Dec 20 2012 by Rob Pattinson, Ormskirk Advertiser
THE shale gas well in Banks will be the first site ‘fracked’ after the Government lifted its ban on the controversial drilling technique, the Advertiser can reveal.
Work to exploit the unconventional gas at Banks by Cuadrilla Resources was put on hold 18 months ago after it caused two small earthquakes in Blackpool.
But Energy Secretary Ed Davey said last week that fracking – which uses high-pressure liquid to split rock deep underground and extract gas from within the shale – could resume with new controls in a bid to prevent earth tremors.
Cuadrilla said its exploration so far had shown that there is a belt of gas-filled shale over one mile thick under Lancashire.
And in an interview with the Advertiser, Cuadrilla’s health, safety and environment director Leon Jennings today reveals how Banks will be the first site in Lancashire to be fracked as the firm seeks to further test the potential of the “very significant” shale resources in the county, explains the safeguards the firm has put in place, and details the economic benefits shale gas could bring to the area.
He said: “What this decision means locally is that we will be able to proceed with the exploration programme, and quantify in further detail the gas that may be available and extractable.
“The first well we will frack is Banks, and then the Anna’s Road site in Westby.
“What we are now waiting for is planning and environmental permissions from the Environment Agency and Lancashire County Council to undertake this opportunity.
“We hope that we will be able to start the process within the first six months of next year.”
Campaign groups have expressed a number of concerns, stating economic benefits had been “hugely exaggerated” and citing fears over the environmental impact of the process.
But Mr Jennings moved to reassure those with fears it may end up being a producing site if it proves to be a good well and other tests suggest commercial extraction is viable – but added there would be a “whole series of hoops to jump through” first.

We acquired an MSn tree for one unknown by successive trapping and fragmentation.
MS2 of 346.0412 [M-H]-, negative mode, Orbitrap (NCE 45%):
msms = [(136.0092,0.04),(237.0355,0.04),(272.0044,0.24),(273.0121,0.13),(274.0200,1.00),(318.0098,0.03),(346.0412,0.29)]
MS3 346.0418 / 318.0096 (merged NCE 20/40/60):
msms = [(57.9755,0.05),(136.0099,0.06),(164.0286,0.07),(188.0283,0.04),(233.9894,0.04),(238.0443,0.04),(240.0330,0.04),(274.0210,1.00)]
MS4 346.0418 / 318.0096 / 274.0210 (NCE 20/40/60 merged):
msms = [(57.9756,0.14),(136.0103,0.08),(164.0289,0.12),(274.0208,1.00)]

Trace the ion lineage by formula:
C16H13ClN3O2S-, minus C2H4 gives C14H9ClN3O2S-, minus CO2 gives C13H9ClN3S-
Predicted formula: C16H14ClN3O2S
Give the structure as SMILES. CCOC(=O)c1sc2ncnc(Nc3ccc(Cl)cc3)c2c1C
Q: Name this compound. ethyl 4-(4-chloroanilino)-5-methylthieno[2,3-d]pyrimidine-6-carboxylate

In terms of the economic benefits should tests prove positive though, he said: “We could be looking at 1,700 jobs for the Lancashire area and 5,600 for the UK as a whole. We believe it’s a case of when rather than if it takes off in Europe. If Lancashire is the first mover there’s every chance supply chain and other gas companies would look to set up here, so its not just with direct jobs that the area could gain in terms of economy and investment.”
But campaign groups remain to be convinced that the potential benefits outweigh the negatives of the controversial process.
Following the lifting of the government ban, Eve McNamara, of Ribble Estuary Against Fracking, said: “I am not convinced the full implications of a commercial shale gas industry have been considered and the legacy it will leave. Quoted reserves of 300 trillion cubic feet in the press may sound good to investors and other gas producers but it does not convey the fact that only a portion of this is recoverable.
“The full implication of this industry on shore in densely populated areas has not been considered and while returns may be lucrative for the gas producers in the short run the effect on existing industries like agriculture and tourism and the adverse after effects long term will be far reaching.”